British Police Force Uses ‘Positive Action’ to Ban White Men from Recruitment Workshops
The British Transport Police are disadvantaging white, male applicants by excluding them from recruitment workshops.
The force is holding the workshops in London, Manchester, and Birmingham — but one would-be officer was turned away after being told they were for “women and black or ethnic minority” candidates only, reports The Metro.
“I am a white heterosexual male and also a member of the armed forces, how can a public service blatantly support this kind of discrimination and inequality in 2017?” he told the newspaper.
“I am going to withdraw my application due to having been treated in such a manner.”
Metro’s correspondent Harley Tamplin seemed incredulous that the veteran was upset at being discriminated against on the basis of his race and sex, describing him as having criticised the police force “for wanting to employ more women and people from ethnic minorities — yes, seriously”.
It is technically illegal to discriminate against job applicants on the basis of their race or sex in the United Kingdom — but so-called “positive action” provisions in the Equality Act 2010 provide a number of ways around this, allowing employers to target supposedly disadvantaged groups during the hiring process.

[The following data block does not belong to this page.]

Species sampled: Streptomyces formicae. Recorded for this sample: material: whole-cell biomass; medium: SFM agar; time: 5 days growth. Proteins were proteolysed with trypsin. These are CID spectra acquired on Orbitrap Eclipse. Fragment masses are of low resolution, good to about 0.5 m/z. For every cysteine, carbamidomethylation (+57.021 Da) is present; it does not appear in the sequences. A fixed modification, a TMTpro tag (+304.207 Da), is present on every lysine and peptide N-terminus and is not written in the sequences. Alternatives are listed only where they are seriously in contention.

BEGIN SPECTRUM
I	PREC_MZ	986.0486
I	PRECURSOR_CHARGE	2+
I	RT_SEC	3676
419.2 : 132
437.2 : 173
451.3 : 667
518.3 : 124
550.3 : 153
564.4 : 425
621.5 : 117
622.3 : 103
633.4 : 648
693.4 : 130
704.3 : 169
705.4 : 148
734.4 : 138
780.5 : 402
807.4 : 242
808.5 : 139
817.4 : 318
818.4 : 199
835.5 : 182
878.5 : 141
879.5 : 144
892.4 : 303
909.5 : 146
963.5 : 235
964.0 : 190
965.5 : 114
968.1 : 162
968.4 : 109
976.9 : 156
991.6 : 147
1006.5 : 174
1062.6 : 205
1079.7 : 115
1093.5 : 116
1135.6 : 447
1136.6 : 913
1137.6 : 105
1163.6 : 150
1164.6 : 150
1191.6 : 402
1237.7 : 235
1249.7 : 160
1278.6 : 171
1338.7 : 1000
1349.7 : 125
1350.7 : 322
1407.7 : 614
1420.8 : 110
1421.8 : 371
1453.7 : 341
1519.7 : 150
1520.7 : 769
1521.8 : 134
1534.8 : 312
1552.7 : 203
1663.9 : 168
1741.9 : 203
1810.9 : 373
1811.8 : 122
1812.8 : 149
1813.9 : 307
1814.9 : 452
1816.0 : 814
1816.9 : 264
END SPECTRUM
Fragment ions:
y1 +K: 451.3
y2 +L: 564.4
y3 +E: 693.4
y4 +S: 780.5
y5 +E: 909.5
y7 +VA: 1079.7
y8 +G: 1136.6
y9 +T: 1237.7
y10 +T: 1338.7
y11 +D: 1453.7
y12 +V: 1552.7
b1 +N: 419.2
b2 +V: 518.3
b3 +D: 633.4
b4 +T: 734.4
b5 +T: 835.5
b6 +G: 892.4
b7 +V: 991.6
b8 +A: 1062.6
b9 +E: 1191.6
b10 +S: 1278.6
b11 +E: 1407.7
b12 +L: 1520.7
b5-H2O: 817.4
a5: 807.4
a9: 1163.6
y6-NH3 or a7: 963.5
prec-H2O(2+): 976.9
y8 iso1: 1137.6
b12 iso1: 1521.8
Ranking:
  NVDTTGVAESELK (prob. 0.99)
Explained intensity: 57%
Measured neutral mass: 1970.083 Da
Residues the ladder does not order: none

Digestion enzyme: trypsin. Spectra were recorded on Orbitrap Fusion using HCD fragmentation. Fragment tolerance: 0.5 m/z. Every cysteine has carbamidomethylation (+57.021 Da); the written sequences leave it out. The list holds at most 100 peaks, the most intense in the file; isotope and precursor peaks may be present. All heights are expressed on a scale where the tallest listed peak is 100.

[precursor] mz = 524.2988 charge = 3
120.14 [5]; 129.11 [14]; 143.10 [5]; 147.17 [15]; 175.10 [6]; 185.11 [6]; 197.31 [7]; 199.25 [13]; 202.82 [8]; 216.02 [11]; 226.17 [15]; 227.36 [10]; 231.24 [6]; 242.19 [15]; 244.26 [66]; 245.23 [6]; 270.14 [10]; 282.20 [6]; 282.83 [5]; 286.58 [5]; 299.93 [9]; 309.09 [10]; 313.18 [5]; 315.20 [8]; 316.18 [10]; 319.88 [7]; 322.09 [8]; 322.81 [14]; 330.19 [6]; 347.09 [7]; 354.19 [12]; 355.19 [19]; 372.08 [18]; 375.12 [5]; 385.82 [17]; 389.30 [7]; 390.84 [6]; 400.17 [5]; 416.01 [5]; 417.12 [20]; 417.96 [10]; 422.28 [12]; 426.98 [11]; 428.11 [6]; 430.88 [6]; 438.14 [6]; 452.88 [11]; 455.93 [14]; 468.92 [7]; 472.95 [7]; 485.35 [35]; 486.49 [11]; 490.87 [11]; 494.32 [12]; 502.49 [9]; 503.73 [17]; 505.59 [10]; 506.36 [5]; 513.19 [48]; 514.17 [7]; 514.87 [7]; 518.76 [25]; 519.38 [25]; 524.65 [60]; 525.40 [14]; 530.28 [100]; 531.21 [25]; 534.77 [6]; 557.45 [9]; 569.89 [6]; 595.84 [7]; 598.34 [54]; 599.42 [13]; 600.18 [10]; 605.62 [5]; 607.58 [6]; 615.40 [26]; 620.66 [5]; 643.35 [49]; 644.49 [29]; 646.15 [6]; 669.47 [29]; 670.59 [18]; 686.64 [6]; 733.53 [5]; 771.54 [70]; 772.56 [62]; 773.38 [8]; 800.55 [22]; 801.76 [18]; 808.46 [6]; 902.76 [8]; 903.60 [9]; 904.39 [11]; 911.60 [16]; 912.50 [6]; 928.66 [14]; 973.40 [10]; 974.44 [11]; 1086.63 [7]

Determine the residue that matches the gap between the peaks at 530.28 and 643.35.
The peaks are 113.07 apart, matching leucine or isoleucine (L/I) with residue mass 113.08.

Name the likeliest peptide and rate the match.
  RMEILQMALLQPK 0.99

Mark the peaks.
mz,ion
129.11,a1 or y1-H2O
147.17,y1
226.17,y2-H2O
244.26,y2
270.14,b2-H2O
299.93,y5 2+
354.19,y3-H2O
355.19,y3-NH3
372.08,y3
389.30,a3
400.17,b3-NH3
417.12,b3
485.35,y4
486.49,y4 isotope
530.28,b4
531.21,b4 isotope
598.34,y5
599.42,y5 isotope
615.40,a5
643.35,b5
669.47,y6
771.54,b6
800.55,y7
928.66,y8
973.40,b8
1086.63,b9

They may also choose “disadvantaged” applicants over equally qualified rivals in order to improve “representation” in the workplace — or offer paid internships from which white people are excluded, like flagship news programme Peston on Sunday.
The British Transport Police confirmed they are using “positive action” provisions in this case on their website, which states: “In line with our Positive Action initiative we are initially only offering this workshop to women and black/minority ethnic groups who are currently under-represented in the force.”
Police forces were urged to behave in this way in 2013 by the governing Conservative Party’s then police minister, Damian Green.
Green is now Prime Minister Theresa May’s right-hand man, serving in the post of First Secretary of State — which suggests discriminating against white people is approved of at the highest level in British politics.